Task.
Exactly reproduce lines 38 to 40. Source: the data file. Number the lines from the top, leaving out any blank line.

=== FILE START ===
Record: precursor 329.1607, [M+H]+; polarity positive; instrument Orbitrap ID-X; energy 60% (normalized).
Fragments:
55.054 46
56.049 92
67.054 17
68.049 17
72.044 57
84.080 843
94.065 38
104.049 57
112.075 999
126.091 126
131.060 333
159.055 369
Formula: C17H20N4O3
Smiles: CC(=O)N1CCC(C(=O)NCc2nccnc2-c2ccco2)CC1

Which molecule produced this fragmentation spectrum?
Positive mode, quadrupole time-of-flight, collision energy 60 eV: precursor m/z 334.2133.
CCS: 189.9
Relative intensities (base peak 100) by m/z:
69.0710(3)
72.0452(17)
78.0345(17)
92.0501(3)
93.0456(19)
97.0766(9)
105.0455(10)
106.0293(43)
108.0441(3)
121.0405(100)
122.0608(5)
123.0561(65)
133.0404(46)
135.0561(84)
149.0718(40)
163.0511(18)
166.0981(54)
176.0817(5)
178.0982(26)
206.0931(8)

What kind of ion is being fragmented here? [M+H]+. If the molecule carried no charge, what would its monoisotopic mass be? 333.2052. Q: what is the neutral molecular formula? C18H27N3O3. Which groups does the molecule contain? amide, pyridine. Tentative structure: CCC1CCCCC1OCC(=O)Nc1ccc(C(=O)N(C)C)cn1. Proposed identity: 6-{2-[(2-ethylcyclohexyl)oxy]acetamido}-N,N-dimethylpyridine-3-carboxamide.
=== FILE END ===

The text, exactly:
176.0817(5)
178.0982(26)
206.0931(8)